Risk of Diabetes with Mouthwash Use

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Image Source: express.co

We all know that the process of oral hygiene maintenance is incomplete without the essential ‘swish’ of a mouthwash. In Fact, now it is ingrained in our routine oral care system. But, What if using these mouthwashes on a regular basis is rather exposing us to increased risk of diabetes?

A study has found out that use of a mouthwash twice daily or more leads to fifty percent increased risk of developing prediabetes or diabetes(combined), when compared to individuals who use mouthwash less than twice daily or none at all. The study gained considerable attention and sparked debates over daily use of mouthwashes.

The Study

The study was conducted by a group of researchers in Puerto Rico, monitoring the health of obese and overweight adults over a three-year period.  Blood samples of the participants were collected at both the visits and glycated haemoglobin was determined, categorizing the participants as normoglycaemic, pre-diabetic or diabetic. This research, published in Nitric Oxide journal, highlighted the role of oral biome in our general health. A mechanism involving our oral microbiota and salivary nitrate-nitrite-nitric oxide pathway was explained as the probable reason behind this association, as reduced levels of Nitric Oxide (NO) is related to development of insulin resistance.

The Mechanism and the Role of Oral Bacteria

The nitrate-nitrite-nitric oxide pathway brings forth the symbiotic relationship between the oral bacteria and the host, with the nitric oxide production as its basis.

In this pathway, there is active uptake of about one-fourth of absorbed dietary nitrate (NO3-) by the salivary glands, while the rest is excreted by the kidneys. This nitrate that enters the saliva is acted upon by Nitrate-reducing oral bacteria, present particularly in clefts on the dorsum of the tongue, reducing it to nitrite form (NO2-), which is subsequently swallowed. Finally, this nitrite is reduced to nitric oxide (NO) on entering the acidic environment of the stomach.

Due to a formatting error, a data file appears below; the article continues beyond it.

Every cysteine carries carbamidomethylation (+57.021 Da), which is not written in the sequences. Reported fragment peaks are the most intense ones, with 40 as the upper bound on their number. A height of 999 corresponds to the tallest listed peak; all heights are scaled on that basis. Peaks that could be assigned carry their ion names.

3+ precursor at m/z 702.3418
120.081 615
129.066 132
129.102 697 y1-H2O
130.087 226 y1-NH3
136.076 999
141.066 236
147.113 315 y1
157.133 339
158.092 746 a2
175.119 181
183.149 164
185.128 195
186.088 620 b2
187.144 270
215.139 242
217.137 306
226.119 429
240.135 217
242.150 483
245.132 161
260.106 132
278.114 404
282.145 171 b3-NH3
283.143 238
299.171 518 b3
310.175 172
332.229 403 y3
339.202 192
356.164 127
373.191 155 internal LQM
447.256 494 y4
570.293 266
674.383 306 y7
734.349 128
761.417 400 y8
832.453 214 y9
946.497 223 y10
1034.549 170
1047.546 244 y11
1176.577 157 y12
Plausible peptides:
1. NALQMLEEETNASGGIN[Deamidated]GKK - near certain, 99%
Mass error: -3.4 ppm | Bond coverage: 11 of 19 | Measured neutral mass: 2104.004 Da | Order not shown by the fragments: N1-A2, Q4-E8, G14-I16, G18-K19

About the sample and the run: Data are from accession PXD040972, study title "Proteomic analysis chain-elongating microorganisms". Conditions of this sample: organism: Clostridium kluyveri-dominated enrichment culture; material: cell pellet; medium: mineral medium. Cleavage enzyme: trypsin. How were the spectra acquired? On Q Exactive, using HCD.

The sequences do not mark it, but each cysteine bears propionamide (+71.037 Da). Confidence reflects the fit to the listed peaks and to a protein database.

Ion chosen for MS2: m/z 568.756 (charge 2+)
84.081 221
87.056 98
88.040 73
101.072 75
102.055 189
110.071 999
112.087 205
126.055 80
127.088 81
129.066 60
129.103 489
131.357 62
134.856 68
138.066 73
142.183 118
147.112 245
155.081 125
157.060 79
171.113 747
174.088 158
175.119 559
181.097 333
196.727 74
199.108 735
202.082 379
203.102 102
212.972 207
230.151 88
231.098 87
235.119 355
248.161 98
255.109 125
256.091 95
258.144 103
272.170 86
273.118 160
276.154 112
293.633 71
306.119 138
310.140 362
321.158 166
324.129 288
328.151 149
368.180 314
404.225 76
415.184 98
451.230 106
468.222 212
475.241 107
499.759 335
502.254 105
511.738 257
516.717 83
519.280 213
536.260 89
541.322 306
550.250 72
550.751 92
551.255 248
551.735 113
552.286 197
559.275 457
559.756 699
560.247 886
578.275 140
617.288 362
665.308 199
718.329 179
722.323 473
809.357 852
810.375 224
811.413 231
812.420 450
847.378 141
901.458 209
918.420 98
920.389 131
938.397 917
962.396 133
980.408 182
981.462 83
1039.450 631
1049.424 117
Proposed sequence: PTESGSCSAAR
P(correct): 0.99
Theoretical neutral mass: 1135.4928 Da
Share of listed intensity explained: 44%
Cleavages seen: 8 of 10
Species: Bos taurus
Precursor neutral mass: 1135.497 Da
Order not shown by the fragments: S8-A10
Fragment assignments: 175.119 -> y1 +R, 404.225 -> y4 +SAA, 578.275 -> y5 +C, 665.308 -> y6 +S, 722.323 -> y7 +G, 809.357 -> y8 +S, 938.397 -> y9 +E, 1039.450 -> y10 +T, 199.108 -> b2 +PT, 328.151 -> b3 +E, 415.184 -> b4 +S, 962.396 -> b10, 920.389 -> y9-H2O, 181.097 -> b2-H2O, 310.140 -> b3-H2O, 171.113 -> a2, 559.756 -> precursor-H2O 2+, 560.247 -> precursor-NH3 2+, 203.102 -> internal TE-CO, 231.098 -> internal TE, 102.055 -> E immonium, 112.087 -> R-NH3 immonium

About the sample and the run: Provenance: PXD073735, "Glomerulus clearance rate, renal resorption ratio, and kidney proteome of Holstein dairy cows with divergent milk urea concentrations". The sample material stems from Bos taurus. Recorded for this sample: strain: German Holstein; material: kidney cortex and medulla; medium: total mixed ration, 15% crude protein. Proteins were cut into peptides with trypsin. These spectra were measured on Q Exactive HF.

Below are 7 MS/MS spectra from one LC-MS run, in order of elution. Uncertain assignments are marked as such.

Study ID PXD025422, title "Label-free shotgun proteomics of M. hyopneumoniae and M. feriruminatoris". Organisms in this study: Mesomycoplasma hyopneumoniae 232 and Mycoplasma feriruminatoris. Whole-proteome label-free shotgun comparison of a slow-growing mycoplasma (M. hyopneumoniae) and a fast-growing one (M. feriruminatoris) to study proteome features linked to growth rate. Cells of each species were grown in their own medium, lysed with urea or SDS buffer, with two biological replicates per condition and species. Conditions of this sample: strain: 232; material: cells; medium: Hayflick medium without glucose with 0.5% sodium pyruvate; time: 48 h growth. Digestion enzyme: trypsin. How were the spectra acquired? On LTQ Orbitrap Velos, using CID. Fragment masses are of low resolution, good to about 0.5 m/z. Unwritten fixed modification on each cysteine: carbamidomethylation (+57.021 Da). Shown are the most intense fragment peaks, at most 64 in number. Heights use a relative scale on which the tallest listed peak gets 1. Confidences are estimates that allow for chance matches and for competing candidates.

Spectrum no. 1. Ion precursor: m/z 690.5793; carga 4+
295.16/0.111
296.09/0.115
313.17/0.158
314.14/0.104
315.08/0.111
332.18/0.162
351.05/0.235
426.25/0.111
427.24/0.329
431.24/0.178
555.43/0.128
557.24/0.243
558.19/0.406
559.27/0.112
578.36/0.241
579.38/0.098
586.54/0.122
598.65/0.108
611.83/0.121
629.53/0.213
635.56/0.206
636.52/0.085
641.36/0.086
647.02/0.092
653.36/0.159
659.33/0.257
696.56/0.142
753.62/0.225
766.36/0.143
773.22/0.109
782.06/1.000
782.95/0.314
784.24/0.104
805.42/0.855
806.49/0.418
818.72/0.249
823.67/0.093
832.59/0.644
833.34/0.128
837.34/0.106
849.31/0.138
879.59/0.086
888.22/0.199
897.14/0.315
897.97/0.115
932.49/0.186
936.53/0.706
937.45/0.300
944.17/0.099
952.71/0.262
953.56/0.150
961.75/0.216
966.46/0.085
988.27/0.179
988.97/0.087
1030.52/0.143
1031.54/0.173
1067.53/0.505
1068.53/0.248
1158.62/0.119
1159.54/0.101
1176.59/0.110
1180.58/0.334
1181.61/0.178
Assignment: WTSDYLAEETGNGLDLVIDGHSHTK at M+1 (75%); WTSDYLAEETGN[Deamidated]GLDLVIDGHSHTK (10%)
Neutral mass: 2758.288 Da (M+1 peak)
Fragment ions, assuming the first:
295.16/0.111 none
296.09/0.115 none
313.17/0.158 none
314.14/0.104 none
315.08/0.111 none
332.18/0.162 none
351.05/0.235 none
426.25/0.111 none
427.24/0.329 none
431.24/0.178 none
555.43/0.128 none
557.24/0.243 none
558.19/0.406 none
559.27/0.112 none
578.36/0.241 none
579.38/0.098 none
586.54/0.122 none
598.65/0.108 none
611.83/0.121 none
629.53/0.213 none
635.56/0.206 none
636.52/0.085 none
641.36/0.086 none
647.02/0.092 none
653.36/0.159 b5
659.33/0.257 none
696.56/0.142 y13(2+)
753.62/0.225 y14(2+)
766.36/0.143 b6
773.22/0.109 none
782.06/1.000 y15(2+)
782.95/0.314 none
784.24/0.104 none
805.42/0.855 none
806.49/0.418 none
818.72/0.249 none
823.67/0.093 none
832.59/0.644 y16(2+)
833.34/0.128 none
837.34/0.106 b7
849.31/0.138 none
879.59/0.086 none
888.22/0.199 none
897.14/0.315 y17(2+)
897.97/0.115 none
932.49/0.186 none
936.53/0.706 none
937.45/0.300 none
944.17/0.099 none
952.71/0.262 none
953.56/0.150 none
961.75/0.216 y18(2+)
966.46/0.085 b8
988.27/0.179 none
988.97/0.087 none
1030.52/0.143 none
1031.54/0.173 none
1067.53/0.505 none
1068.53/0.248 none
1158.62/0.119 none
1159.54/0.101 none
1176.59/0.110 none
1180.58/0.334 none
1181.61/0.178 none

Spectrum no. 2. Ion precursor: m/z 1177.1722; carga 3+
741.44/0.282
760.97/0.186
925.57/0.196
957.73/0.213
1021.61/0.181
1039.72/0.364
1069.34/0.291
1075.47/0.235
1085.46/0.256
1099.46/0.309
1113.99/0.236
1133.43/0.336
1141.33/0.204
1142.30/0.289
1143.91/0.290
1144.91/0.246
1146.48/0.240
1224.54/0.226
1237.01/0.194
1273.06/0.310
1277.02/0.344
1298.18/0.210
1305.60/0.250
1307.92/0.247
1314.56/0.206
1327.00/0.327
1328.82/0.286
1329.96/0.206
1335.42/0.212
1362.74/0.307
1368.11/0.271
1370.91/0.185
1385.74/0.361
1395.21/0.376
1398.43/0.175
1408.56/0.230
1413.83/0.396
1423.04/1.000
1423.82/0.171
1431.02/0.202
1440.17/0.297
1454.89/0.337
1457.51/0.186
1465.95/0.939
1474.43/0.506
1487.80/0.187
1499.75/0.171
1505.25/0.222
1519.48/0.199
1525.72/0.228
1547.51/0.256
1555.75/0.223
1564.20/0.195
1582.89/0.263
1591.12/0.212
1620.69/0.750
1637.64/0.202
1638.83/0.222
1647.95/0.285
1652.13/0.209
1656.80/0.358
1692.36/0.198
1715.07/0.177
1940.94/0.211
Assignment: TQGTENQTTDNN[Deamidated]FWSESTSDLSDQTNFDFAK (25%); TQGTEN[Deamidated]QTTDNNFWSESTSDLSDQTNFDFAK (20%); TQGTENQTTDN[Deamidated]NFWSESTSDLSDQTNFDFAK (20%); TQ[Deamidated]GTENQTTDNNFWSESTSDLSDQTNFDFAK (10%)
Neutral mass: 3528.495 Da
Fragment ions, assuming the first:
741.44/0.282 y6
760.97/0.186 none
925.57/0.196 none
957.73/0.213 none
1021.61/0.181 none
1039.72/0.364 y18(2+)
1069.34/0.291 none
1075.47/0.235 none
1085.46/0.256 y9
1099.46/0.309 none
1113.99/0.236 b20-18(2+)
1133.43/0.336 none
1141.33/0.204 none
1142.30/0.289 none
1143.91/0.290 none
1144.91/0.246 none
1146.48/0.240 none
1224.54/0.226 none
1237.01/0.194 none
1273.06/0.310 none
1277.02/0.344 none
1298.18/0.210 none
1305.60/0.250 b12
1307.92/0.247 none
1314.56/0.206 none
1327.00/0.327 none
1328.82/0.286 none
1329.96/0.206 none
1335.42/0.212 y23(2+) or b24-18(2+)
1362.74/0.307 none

Nitric oxide is involved in various aspects of cellular function throughout the body in general, and for vascular function in particular, as it regulates the vascular tone and blood flow causing vasodilatation and smooth muscle relaxation.

Hence, defects in NO production are commonly associated with endothelial dysfunction and cardiovascular ailments such as atherosclerosis and hypertension.

This cycle benefits the oral microbiome by providing the dietary nitrate, which acts as a terminal electron acceptor, allowing bacterial respiration in an anaerobic environment. The host on the other hand benefits by receiving the cycle’s by-product which is a source of NO which that is essential in many aspects of cellular function.

Relevance and Future Implications

Mouthwashes have an antibacterial effect in our oral cavity, their regular use was found to interfere with the usual commensals that play a part in the salivary nitrate-nitrite-nitric oxide pathway, and these reduced levels of nitric oxide are in-turn, implicated in insulin resistance and adverse cardiovascular effects such as impaired vascular function and hypertension.

When associated with risk of diabetes or pre-diabetes, lower NO bioavailability and resultant insulin resistance has been noted in experimental animals. It has also been noted that reduced NO levels play a part in regulating energy metabolism, with reduced NO bioavailability in obese patients and those with insulin resistance.


Knowledge and understanding of the nitrate-nitrite-nitric oxide pathway has enabled us to further explore the relationship between our oral and general health. This has raised considerable interest in the research community, allowing various studies particularly in the stream of antibacterial mouthwashes.

A small-scale study on hypertensive patients found that three days' use of an antibacterial mouthwash (such as, chlorhexidine)

Produced a significant decrease in oral nitrate to nitrite reduction, and hence, increased salivary nitrate, decreased salivary nitrite and a subsequent slight elevation in systolic blood pressure (approximately 2.3 mmHg).

Another study found that chlorhexidine mouthwash used for seven days resulted in reduced levels of oral nitrite by 90% and that of plasma nitrite by 25%. These alterations were accompanied by increase in both systolic and diastolic blood pressure by 2.0–3.5 mmHg.


Although the Mouthwashes are very effective oral hygiene measures it is essential to understand the importance of mechanical plaque control rather than chemical plaque control. Mouthwashes should not be considered as a substitute for ineffective mechanical plaque control and their use should be restricted in situations other than periodontal surgery where it is important for patients to avoid brushing a particular area during healing.

Although the present data is insufficient to advice against the regular use of mouthwashes, the available evidence on the role of oral bacteria in the nitrate-nitrite-nitric oxide pathway and the potential impact of antibacterial mouthwashes on the oral microbiota has brought forth concerns that possibly, large proportion of the population use mouthwash on a routine basis. Therefore, further research is required to estimate a safe frequency of its usage, depending upon the type of mouthwash being used and the rationale for use.

Hence, as a clinician one must evaluate the potential risks as well as the benefits in each individual case before writing a prescription or recommendation of a mouthwash therapy.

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